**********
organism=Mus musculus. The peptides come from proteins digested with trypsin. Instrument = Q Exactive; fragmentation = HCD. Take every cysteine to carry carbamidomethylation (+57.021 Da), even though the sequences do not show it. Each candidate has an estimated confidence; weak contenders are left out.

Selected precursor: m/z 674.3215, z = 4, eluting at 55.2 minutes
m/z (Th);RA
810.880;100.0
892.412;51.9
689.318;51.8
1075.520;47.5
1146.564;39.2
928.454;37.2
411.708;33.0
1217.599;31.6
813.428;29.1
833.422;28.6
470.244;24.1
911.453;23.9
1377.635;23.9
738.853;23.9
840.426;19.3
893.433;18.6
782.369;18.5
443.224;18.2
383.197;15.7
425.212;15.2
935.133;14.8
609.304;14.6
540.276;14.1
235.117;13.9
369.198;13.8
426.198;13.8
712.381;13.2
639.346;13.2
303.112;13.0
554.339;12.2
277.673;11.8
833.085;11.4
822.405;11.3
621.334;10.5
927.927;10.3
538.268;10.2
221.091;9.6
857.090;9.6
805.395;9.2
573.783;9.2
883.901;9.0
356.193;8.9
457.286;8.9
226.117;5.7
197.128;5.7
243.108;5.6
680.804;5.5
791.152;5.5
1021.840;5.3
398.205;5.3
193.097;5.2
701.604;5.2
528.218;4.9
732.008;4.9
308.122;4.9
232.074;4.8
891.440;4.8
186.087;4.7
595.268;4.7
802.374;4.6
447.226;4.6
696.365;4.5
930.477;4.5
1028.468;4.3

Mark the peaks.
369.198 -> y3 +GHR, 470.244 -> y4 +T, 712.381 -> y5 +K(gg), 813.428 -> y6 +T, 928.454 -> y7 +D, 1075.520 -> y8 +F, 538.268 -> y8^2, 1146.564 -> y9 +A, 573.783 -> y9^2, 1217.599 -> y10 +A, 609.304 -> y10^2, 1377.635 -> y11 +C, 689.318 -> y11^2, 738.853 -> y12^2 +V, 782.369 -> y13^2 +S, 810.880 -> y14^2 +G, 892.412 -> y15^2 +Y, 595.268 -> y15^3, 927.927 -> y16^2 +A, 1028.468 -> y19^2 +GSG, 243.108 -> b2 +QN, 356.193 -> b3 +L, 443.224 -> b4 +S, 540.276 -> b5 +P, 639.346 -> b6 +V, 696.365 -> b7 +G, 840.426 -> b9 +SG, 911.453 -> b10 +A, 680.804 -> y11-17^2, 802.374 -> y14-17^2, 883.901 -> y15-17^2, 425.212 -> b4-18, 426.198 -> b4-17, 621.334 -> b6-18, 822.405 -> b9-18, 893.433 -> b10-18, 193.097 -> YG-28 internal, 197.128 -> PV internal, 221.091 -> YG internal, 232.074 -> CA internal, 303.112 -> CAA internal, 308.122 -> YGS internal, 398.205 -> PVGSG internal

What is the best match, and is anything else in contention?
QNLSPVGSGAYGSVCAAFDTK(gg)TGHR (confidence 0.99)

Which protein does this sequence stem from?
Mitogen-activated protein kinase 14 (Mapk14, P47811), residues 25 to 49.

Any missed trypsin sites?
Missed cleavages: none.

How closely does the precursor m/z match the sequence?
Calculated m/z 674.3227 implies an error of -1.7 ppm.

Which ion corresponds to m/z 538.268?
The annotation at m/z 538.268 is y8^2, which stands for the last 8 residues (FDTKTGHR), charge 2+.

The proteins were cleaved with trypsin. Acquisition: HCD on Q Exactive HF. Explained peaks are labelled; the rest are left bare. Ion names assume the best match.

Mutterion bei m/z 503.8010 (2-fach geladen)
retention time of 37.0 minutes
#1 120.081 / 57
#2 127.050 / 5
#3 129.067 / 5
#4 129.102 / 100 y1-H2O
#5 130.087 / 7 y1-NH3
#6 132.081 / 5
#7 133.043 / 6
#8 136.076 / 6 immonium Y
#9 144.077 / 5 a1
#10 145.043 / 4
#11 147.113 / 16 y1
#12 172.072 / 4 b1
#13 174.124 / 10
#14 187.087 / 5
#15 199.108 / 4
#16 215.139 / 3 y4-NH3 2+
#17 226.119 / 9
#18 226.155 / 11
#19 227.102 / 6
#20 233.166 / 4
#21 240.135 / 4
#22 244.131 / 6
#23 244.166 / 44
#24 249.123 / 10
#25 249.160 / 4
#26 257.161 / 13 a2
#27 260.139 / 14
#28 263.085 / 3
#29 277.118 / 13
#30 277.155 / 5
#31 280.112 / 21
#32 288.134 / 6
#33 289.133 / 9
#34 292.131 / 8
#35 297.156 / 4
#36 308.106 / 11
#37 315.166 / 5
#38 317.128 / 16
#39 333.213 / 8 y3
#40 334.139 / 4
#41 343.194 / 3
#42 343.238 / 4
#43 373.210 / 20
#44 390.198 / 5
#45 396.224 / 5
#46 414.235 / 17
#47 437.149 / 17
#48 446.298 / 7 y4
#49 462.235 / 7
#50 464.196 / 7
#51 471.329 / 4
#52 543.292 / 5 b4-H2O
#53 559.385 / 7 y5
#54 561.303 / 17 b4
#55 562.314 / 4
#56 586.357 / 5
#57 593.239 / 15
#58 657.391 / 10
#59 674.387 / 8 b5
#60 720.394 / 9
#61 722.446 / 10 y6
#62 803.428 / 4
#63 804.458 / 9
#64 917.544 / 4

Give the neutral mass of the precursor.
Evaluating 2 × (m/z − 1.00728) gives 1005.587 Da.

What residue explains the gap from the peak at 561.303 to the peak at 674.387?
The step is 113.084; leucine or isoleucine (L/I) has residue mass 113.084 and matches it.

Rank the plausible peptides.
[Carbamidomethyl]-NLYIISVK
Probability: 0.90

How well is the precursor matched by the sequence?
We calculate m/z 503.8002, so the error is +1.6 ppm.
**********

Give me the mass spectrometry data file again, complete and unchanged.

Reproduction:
organism=Mus musculus. The peptides come from proteins digested with trypsin. Instrument = Q Exactive; fragmentation = HCD. Take every cysteine to carry carbamidomethylation (+57.021 Da), even though the sequences do not show it. Each candidate has an estimated confidence; weak contenders are left out.

Selected precursor: m/z 674.3215, z = 4, eluting at 55.2 minutes
m/z (Th);RA
810.880;100.0
892.412;51.9
689.318;51.8
1075.520;47.5
1146.564;39.2
928.454;37.2
411.708;33.0
1217.599;31.6
813.428;29.1
833.422;28.6
470.244;24.1
911.453;23.9
1377.635;23.9
738.853;23.9
840.426;19.3
893.433;18.6
782.369;18.5
443.224;18.2
383.197;15.7
425.212;15.2
935.133;14.8
609.304;14.6
540.276;14.1
235.117;13.9
369.198;13.8
426.198;13.8
712.381;13.2
639.346;13.2
303.112;13.0
554.339;12.2
277.673;11.8
833.085;11.4
822.405;11.3
621.334;10.5
927.927;10.3
538.268;10.2
221.091;9.6
857.090;9.6
805.395;9.2
573.783;9.2
883.901;9.0
356.193;8.9
457.286;8.9
226.117;5.7
197.128;5.7
243.108;5.6
680.804;5.5
791.152;5.5
1021.840;5.3
398.205;5.3
193.097;5.2
701.604;5.2
528.218;4.9
732.008;4.9
308.122;4.9
232.074;4.8
891.440;4.8
186.087;4.7
595.268;4.7
802.374;4.6
447.226;4.6
696.365;4.5
930.477;4.5
1028.468;4.3

Mark the peaks.
369.198 -> y3 +GHR, 470.244 -> y4 +T, 712.381 -> y5 +K(gg), 813.428 -> y6 +T, 928.454 -> y7 +D, 1075.520 -> y8 +F, 538.268 -> y8^2, 1146.564 -> y9 +A, 573.783 -> y9^2, 1217.599 -> y10 +A, 609.304 -> y10^2, 1377.635 -> y11 +C, 689.318 -> y11^2, 738.853 -> y12^2 +V, 782.369 -> y13^2 +S, 810.880 -> y14^2 +G, 892.412 -> y15^2 +Y, 595.268 -> y15^3, 927.927 -> y16^2 +A, 1028.468 -> y19^2 +GSG, 243.108 -> b2 +QN, 356.193 -> b3 +L, 443.224 -> b4 +S, 540.276 -> b5 +P, 639.346 -> b6 +V, 696.365 -> b7 +G, 840.426 -> b9 +SG, 911.453 -> b10 +A, 680.804 -> y11-17^2, 802.374 -> y14-17^2, 883.901 -> y15-17^2, 425.212 -> b4-18, 426.198 -> b4-17, 621.334 -> b6-18, 822.405 -> b9-18, 893.433 -> b10-18, 193.097 -> YG-28 internal, 197.128 -> PV internal, 221.091 -> YG internal, 232.074 -> CA internal, 303.112 -> CAA internal, 308.122 -> YGS internal, 398.205 -> PVGSG internal

What is the best match, and is anything else in contention?
QNLSPVGSGAYGSVCAAFDTK(gg)TGHR (confidence 0.99)

Which protein does this sequence stem from?
Mitogen-activated protein kinase 14 (Mapk14, P47811), residues 25 to 49.

Any missed trypsin sites?
Missed cleavages: none.

How closely does the precursor m/z match the sequence?
Calculated m/z 674.3227 implies an error of -1.7 ppm.

Which ion corresponds to m/z 538.268?
The annotation at m/z 538.268 is y8^2, which stands for the last 8 residues (FDTKTGHR), charge 2+.

The proteins were cleaved with trypsin. Acquisition: HCD on Q Exactive HF. Explained peaks are labelled; the rest are left bare. Ion names assume the best match.

Mutterion bei m/z 503.8010 (2-fach geladen)
retention time of 37.0 minutes
#1 120.081 / 57
#2 127.050 / 5
#3 129.067 / 5
#4 129.102 / 100 y1-H2O
#5 130.087 / 7 y1-NH3
#6 132.081 / 5
#7 133.043 / 6
#8 136.076 / 6 immonium Y
#9 144.077 / 5 a1
#10 145.043 / 4
#11 147.113 / 16 y1
#12 172.072 / 4 b1
#13 174.124 / 10
#14 187.087 / 5
#15 199.108 / 4
#16 215.139 / 3 y4-NH3 2+
#17 226.119 / 9
#18 226.155 / 11
#19 227.102 / 6
#20 233.166 / 4
#21 240.135 / 4
#22 244.131 / 6
#23 244.166 / 44
#24 249.123 / 10
#25 249.160 / 4
#26 257.161 / 13 a2
#27 260.139 / 14
#28 263.085 / 3
#29 277.118 / 13
#30 277.155 / 5
#31 280.112 / 21
#32 288.134 / 6
#33 289.133 / 9
#34 292.131 / 8
#35 297.156 / 4
#36 308.106 / 11
#37 315.166 / 5
#38 317.128 / 16
#39 333.213 / 8 y3
#40 334.139 / 4
#41 343.194 / 3
#42 343.238 / 4
#43 373.210 / 20
#44 390.198 / 5
#45 396.224 / 5
#46 414.235 / 17
#47 437.149 / 17
#48 446.298 / 7 y4
#49 462.235 / 7
#50 464.196 / 7
#51 471.329 / 4
#52 543.292 / 5 b4-H2O
#53 559.385 / 7 y5
#54 561.303 / 17 b4
#55 562.314 / 4
#56 586.357 / 5
#57 593.239 / 15
#58 657.391 / 10
#59 674.387 / 8 b5
#60 720.394 / 9
#61 722.446 / 10 y6
#62 803.428 / 4
#63 804.458 / 9
#64 917.544 / 4

Give the neutral mass of the precursor.
Evaluating 2 × (m/z − 1.00728) gives 1005.587 Da.

What residue explains the gap from the peak at 561.303 to the peak at 674.387?
The step is 113.084; leucine or isoleucine (L/I) has residue mass 113.084 and matches it.

Rank the plausible peptides.
[Carbamidomethyl]-NLYIISVK
Probability: 0.90

How well is the precursor matched by the sequence?
We calculate m/z 503.8002, so the error is +1.6 ppm.